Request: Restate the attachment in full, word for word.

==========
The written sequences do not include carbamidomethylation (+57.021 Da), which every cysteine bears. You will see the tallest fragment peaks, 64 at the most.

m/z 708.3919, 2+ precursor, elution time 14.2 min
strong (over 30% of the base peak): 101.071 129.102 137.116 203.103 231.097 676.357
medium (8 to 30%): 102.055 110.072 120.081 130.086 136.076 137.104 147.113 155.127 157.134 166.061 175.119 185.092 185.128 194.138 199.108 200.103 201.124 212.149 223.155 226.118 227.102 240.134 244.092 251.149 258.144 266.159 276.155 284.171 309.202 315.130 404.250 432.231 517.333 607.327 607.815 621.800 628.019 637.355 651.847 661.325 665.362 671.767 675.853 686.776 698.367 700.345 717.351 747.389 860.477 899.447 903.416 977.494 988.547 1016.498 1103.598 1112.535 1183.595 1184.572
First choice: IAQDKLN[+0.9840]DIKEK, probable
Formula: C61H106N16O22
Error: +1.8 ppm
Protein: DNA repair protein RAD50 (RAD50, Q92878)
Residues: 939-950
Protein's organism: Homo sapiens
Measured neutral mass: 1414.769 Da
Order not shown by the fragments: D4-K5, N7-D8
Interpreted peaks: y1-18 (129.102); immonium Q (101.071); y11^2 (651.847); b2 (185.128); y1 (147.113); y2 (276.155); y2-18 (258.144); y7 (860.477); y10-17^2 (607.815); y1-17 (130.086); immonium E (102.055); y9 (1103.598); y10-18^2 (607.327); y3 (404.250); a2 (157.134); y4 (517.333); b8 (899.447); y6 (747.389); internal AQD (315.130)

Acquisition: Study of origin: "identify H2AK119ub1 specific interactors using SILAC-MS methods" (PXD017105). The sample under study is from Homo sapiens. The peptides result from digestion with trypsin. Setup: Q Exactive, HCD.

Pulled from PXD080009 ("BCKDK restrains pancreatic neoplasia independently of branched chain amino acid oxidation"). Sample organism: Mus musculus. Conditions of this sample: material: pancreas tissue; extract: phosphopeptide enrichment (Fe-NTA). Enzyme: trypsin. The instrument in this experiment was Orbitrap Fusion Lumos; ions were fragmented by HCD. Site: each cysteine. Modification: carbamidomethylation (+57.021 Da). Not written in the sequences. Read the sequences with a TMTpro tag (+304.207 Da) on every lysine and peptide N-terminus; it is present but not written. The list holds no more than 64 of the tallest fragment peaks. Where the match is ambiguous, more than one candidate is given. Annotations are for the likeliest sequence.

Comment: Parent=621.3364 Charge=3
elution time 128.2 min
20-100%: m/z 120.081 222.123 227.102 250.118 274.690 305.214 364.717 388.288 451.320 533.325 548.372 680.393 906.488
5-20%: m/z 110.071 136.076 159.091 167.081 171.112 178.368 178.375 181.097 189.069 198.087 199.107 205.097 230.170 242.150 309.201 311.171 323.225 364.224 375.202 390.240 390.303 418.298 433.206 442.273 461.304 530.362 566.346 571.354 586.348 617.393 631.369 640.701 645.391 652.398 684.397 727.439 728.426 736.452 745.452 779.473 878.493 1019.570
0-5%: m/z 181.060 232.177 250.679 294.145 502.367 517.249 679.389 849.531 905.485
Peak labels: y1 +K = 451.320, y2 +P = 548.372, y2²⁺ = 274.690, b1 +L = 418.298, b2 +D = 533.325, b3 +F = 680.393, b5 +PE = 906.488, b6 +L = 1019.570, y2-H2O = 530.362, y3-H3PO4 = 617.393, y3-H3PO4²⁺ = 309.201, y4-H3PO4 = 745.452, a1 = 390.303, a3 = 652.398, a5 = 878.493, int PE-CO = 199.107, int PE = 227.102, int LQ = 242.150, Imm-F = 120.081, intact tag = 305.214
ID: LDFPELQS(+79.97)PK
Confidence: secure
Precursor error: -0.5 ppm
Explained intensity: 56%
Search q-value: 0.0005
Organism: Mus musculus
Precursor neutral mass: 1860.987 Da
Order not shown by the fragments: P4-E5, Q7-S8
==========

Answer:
The written sequences do not include carbamidomethylation (+57.021 Da), which every cysteine bears. You will see the tallest fragment peaks, 64 at the most.

m/z 708.3919, 2+ precursor, elution time 14.2 min
strong (over 30% of the base peak): 101.071 129.102 137.116 203.103 231.097 676.357
medium (8 to 30%): 102.055 110.072 120.081 130.086 136.076 137.104 147.113 155.127 157.134 166.061 175.119 185.092 185.128 194.138 199.108 200.103 201.124 212.149 223.155 226.118 227.102 240.134 244.092 251.149 258.144 266.159 276.155 284.171 309.202 315.130 404.250 432.231 517.333 607.327 607.815 621.800 628.019 637.355 651.847 661.325 665.362 671.767 675.853 686.776 698.367 700.345 717.351 747.389 860.477 899.447 903.416 977.494 988.547 1016.498 1103.598 1112.535 1183.595 1184.572
First choice: IAQDKLN[+0.9840]DIKEK, probable
Formula: C61H106N16O22
Error: +1.8 ppm
Protein: DNA repair protein RAD50 (RAD50, Q92878)
Residues: 939-950
Protein's organism: Homo sapiens
Measured neutral mass: 1414.769 Da
Order not shown by the fragments: D4-K5, N7-D8
Interpreted peaks: y1-18 (129.102); immonium Q (101.071); y11^2 (651.847); b2 (185.128); y1 (147.113); y2 (276.155); y2-18 (258.144); y7 (860.477); y10-17^2 (607.815); y1-17 (130.086); immonium E (102.055); y9 (1103.598); y10-18^2 (607.327); y3 (404.250); a2 (157.134); y4 (517.333); b8 (899.447); y6 (747.389); internal AQD (315.130)

Acquisition: Study of origin: "identify H2AK119ub1 specific interactors using SILAC-MS methods" (PXD017105). The sample under study is from Homo sapiens. The peptides result from digestion with trypsin. Setup: Q Exactive, HCD.

Pulled from PXD080009 ("BCKDK restrains pancreatic neoplasia independently of branched chain amino acid oxidation"). Sample organism: Mus musculus. Conditions of this sample: material: pancreas tissue; extract: phosphopeptide enrichment (Fe-NTA). Enzyme: trypsin. The instrument in this experiment was Orbitrap Fusion Lumos; ions were fragmented by HCD. Site: each cysteine. Modification: carbamidomethylation (+57.021 Da). Not written in the sequences. Read the sequences with a TMTpro tag (+304.207 Da) on every lysine and peptide N-terminus; it is present but not written. The list holds no more than 64 of the tallest fragment peaks. Where the match is ambiguous, more than one candidate is given. Annotations are for the likeliest sequence.

Comment: Parent=621.3364 Charge=3
elution time 128.2 min
20-100%: m/z 120.081 222.123 227.102 250.118 274.690 305.214 364.717 388.288 451.320 533.325 548.372 680.393 906.488
5-20%: m/z 110.071 136.076 159.091 167.081 171.112 178.368 178.375 181.097 189.069 198.087 199.107 205.097 230.170 242.150 309.201 311.171 323.225 364.224 375.202 390.240 390.303 418.298 433.206 442.273 461.304 530.362 566.346 571.354 586.348 617.393 631.369 640.701 645.391 652.398 684.397 727.439 728.426 736.452 745.452 779.473 878.493 1019.570
0-5%: m/z 181.060 232.177 250.679 294.145 502.367 517.249 679.389 849.531 905.485
Peak labels: y1 +K = 451.320, y2 +P = 548.372, y2²⁺ = 274.690, b1 +L = 418.298, b2 +D = 533.325, b3 +F = 680.393, b5 +PE = 906.488, b6 +L = 1019.570, y2-H2O = 530.362, y3-H3PO4 = 617.393, y3-H3PO4²⁺ = 309.201, y4-H3PO4 = 745.452, a1 = 390.303, a3 = 652.398, a5 = 878.493, int PE-CO = 199.107, int PE = 227.102, int LQ = 242.150, Imm-F = 120.081, intact tag = 305.214
ID: LDFPELQS(+79.97)PK
Confidence: secure
Precursor error: -0.5 ppm
Explained intensity: 56%
Search q-value: 0.0005
Organism: Mus musculus
Precursor neutral mass: 1860.987 Da
Order not shown by the fragments: P4-E5, Q7-S8